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...We have seen
blood and cuts cruelly quoted,
the pink neon sign

flashing 'sexy' in the dining room,
the labeling of the clock on Sunday,
an icy proposal to get ready.

Towards the end of this section there's a piece called 'Notices', which takes this interleaving a step further. The tone is still even, but each line seems disconnected, in terms of sense and meaning, from the others, while at the same time affecting the lines before and after it, somewhat in the manner of Raworth's 'Eternal Sections'. Yet these are quiet verses, in keeping with the rest of 'Rearrangements':

around the corner a pang
half wanted that street crawl
but cut to hoisting red
the first packet of nerves
kingly and hesitant beside
the culled horse a mask
further catered so far
a graft shape so fabulous
gatherer of signs

This starts with suggestion - of kerb-crawling, the streets at night, opening a packet of cigarettes - then moves via an almost-surrealism to something more abstract, drawn from the subconscious.

Another theme that runs though these poems is that of identity and selfhood. The whole collection is headed by a quote from Kenneth Patchen:

It's funny when you become aware of your heart it's as though you can feel it beating in the sky and in nearly everything except yourself really.

That sense of an almost-Buddhist loss of self, where even one’s heartbeat might be part of the broader processes of the world at large seems to be an important part of what these poems are trying to express with their incomplete and fragmentary nature. Two of the later prose poems ‘borrow and mix phrases’ from Pierre Reverdy. I don’t know Reverdy’s poetry too well, but from the work that I do know, there are similarities between his poetry and Seed’s, and he’s clearly an important influence. Reverdy was closely associated with Cubism, and in his introduction to Reverdy’s Selected Poems, Kenneth Rexroth asks ‘What is Cubism in poetry?’, continuing:

It is the conscious, deliberate dissociation and recombination of elements into a new artistic entity made self-sufficient by its rigorous architecture.

That seems like a possible description of what these poems, and the prose poems in the rest of this book are attempting to do, though the phrase ‘rigorous architecture’ doesn’t quite describe the poetry; they are more ‘carefully crafted’ than rigorous.

In the second section, 'Voices', the prose poems continue the atmosphere and imagery of the first; they're more coherent in sense, yet their narratives are incomplete. Here's an example, in full:


A stone dislodged, running through grey light, the clatter of an unseen train to our left. We stop at the edge of the forest. I can still see us, strolling down the main thoroughfare of the pink town by the sea, latticed sunlight across our faces, winter forgotten. Such kids then, spirited out of the business up north, as if a promise were for a lifetime. Now afraid to negotiate beyond the sound of our own breathing in the dark.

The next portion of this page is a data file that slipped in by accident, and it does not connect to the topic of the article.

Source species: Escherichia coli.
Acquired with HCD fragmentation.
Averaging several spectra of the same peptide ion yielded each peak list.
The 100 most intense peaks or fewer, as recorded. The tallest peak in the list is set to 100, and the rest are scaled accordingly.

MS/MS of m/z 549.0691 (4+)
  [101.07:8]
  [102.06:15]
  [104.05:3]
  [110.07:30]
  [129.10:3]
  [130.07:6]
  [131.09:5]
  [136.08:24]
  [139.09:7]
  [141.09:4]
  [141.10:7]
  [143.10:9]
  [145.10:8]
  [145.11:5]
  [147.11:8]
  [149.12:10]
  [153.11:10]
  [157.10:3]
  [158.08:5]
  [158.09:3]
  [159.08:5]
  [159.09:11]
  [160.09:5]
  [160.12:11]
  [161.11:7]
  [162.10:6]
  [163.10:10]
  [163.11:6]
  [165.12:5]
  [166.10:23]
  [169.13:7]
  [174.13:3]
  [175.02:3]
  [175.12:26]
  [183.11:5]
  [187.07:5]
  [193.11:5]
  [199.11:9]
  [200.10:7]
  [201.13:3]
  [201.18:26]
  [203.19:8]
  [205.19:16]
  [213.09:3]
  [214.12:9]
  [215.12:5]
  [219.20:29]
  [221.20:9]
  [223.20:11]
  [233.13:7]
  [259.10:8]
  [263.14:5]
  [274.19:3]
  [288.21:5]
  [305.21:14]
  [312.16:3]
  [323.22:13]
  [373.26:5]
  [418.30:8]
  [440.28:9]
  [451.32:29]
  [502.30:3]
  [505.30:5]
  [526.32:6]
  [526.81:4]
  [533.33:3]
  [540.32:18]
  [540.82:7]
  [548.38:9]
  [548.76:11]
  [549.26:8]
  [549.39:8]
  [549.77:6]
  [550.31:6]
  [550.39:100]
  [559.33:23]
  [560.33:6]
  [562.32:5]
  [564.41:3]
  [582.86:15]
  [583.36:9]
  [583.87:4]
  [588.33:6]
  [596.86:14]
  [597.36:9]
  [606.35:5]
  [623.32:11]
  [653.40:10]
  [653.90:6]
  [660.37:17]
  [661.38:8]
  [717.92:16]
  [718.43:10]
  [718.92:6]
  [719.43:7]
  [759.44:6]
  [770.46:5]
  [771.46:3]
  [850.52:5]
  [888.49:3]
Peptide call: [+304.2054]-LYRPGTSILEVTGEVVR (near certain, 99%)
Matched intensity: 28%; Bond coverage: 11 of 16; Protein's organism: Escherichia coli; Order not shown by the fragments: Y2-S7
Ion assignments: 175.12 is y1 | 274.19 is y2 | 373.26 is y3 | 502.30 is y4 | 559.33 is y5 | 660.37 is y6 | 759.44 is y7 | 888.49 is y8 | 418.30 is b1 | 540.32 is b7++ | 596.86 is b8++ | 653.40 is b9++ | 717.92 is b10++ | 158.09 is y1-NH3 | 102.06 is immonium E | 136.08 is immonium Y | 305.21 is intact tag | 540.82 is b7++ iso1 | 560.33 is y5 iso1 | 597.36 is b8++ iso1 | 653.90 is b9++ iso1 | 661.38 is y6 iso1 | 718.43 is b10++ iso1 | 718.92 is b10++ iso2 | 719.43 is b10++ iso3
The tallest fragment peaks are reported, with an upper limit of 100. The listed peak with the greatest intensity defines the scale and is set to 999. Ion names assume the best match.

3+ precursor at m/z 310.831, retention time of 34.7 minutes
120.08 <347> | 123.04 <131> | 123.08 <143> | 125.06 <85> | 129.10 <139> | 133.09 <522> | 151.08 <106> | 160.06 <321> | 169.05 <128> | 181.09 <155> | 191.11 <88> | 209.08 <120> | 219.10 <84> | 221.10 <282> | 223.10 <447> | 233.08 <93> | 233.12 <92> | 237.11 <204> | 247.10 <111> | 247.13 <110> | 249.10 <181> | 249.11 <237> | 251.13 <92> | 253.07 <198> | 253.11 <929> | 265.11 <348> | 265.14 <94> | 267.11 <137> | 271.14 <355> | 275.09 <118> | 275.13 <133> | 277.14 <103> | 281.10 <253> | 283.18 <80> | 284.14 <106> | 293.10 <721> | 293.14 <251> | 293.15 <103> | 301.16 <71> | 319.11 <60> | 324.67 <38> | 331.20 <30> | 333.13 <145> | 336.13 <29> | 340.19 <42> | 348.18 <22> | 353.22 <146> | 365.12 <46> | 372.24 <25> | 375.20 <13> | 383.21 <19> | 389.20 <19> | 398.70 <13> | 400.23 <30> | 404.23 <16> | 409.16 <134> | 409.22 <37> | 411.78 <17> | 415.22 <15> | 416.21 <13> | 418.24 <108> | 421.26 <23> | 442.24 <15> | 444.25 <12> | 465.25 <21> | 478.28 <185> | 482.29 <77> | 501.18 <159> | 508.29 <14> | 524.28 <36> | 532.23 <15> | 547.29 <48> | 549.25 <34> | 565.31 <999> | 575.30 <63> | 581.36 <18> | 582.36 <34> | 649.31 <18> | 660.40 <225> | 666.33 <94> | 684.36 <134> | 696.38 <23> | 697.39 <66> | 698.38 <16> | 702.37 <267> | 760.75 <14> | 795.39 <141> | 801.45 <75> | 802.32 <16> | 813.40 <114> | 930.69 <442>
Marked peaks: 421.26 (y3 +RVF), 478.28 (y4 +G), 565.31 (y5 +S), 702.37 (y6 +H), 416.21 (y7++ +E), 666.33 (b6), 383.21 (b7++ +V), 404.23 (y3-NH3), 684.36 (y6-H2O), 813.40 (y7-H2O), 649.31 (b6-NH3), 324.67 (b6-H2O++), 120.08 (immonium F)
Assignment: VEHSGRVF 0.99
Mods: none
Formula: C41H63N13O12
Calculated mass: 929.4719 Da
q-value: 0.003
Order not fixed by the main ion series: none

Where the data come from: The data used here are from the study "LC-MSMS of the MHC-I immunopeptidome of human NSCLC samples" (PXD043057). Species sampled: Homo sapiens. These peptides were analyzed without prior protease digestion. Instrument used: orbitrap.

This suggests a dream or a remembered landscape, a feeling of being lost. Snatches of things we'll never pin down for certain - 'spirited out of the business up north' - and a faint sense of menace, which is echoed in other poems:

The office was another place altogether, murder just on the other side of his smile. Even the girl singing in the toilet couldn't be trusted.

When I first read the third section, 'Shadows', I thought the poems seemed less tightly-constructed than in 'Voices'. But re-reading, I think it's rather a change of tone, with more abstraction certainly, and a change of emphasis. Rather than the ‘I/We’ of 'Voices', the dominant pronoun is 'you'; this gives the poems a more distant feel:

A nonsense defined you. In different cities, you followed her up never-ending stairways, later to emerge no wiser, but older and changed.

In fact, the three sections of this collection build on and complement the other two. I keep returning to this text, and I feel that these are poems I'll live with over time, which is a good recommendation for any book. Some of the combinations of tone and imagery are just right, as in this last poem in 'Rearrangements':


Sometimes I asked: how do I reach
the truth? Each time I was surprised
by the pictures they painted of you
as if day or night could be framed.

So I stepped out and journeyed
not to learn your secrets but to see you
tying your shoe laces beside the path
which cuts into the mountain as it climbs.


Anonymous Intruder by Ian Seed. Pub. Shearsman Books, 80pp, £8.95 / $15. ISBN 978-1-84861-028-6

Ian Seed has lived on mainland Europe and worked as a translator, and the effect of European poetry is apparent in his work, quite apart from the acknowledged debt to Pierre Reverdy. Disembodied voices and unanchored narratives float through this evenly-paced and quiet verse, in which there's a hint of surrealism; glimpses of rooms, landscapes, and people are woven in and out of the poems. The theme of the first section, 'Rearrangements', is exile and separation, invoked through suggestion and atmosphere. Seed writes open poetry that avoids neat summings-up and obvious statement; but while there's instability and shifting perspectives, there's none of the disjunction of a poet like Robert Sheppard, more of a measured calm.

The book is divided into three sections; the first being in verse, the second and third consisting of prose poems. In the first section, 'Rearrangements', snatches of realism are interleaved with dream and the subconscious, and there's an Eastern European feel to some of the pieces: